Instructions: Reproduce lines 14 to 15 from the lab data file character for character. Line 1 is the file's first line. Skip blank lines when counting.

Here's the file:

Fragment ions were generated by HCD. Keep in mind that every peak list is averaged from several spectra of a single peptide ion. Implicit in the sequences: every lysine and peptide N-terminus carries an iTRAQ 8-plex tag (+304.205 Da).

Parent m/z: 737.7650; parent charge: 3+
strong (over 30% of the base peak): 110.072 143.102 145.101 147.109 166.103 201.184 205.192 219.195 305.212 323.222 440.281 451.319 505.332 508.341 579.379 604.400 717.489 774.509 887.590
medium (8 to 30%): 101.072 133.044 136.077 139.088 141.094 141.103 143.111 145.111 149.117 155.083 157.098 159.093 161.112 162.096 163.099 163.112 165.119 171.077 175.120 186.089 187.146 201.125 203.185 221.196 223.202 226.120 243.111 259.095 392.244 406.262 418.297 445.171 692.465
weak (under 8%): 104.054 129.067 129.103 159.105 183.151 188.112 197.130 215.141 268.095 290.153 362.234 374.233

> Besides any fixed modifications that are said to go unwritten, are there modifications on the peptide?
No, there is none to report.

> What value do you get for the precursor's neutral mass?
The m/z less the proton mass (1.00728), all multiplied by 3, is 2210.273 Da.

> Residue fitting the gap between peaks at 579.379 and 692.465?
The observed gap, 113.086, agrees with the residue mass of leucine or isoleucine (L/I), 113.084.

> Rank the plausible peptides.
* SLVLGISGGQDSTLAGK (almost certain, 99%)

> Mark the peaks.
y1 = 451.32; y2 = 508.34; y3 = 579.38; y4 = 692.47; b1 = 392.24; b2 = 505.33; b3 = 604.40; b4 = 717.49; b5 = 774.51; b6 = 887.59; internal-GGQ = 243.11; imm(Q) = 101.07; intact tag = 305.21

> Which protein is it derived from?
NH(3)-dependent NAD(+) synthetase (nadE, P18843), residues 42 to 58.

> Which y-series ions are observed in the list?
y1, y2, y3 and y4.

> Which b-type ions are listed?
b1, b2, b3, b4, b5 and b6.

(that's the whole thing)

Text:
> Mark the peaks.
y1 = 451.32; y2 = 508.34; y3 = 579.38; y4 = 692.47; b1 = 392.24; b2 = 505.33; b3 = 604.40; b4 = 717.49; b5 = 774.51; b6 = 887.59; internal-GGQ = 243.11; imm(Q) = 101.07; intact tag = 305.21